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Taiwan planning on reopening borders to fully vaccinated migrant workers

Fully vaccinated migrant workers to receive priority when Taiwan's borders reopen, 14-day quarantine still mandatory

Taiwan planning on reopening borders to fully vaccinated migrant workers

(CNA photo)

TAIPEI (Taiwan News) — Taiwan's Minister of Labor Hsu Ming-chun (許銘春) on Wednesday (Oct. 13) announced that when a ban on the entry of migrant workers is lifted, those who are fully vaccinated will be given priority.

During a meeting of the Social Welfare and Environmental Hygiene Committee in the Legislative Yuan on Wednesday, many legislators asked Hsu that amid the growing labor shortage, when would the entry ban on migrant workers be lifted. Hsu revealed that she is currently working on a plan to allow migrant workers to enter the country.

Hsu emphasized that the requirements for migrant workers to enter the country will be stricter than before the pandemic and will be "stricter than ordinary foreigners," reported UDN. She explained that an example of stricter measures for migrant workers over other foreign arrivals is the requirement to have "one person per room" before boarding the plane and entering the country.

She stated that after the supporting facilities are prepared, a proposal will be submitted to the Central Epidemic Command Center. According to Hsu, the Ministry of Labor (MOL) is coordinating with the Ministry of Economic Affairs and Ministry of Health and Welfare to develop a plan to allow workers to enter the country based on both the needs of companies and epidemic prevention policies.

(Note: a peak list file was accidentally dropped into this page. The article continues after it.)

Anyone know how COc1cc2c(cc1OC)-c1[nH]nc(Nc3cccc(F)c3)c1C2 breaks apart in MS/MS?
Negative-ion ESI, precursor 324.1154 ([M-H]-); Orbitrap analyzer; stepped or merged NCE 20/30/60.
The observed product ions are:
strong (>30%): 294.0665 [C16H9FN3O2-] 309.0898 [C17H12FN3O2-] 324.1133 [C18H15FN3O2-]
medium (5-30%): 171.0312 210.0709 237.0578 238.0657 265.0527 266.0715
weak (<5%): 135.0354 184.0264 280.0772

As part of the plan, epidemic prevention measures will start from the workers' country of origin. For example, migrant workers who are fully vaccinated will be given priority for entry.

In addition, the workers must submit proof of the negative results of a PCR test before departure and will still be required to undergo 14 days of quarantine and seven days of self-health monitoring before the entry process into the country can be completed and they can begin work.

Due to a surge in COVID-19 cases in Indonesia, Taiwan imposed a ban on the entry of migrant workers from the country in December last year. When Taiwan began to experience its own outbreak, it imposed a blanket ban on all migrant workers from entering the country on May 19.

However, strict Level 3 epidemic control measures brought the outbreak under control, with the county seeing cases drop to the single digits for over two months now. In October, Taiwan had reported zero local cases for eight consecutive days.

According to MOL statistics, Taiwan's migrant worker population surpassed 700,000 in September 2018. After barring entry for Indonesian workers for nearly a year and all other migrant workers for four and a half months, the population dropped to 699,154 in August.

On Wednesday, Hsu indicated that Indonesia will be among the countries from which Taiwan is planning to open its borders to migrant workers.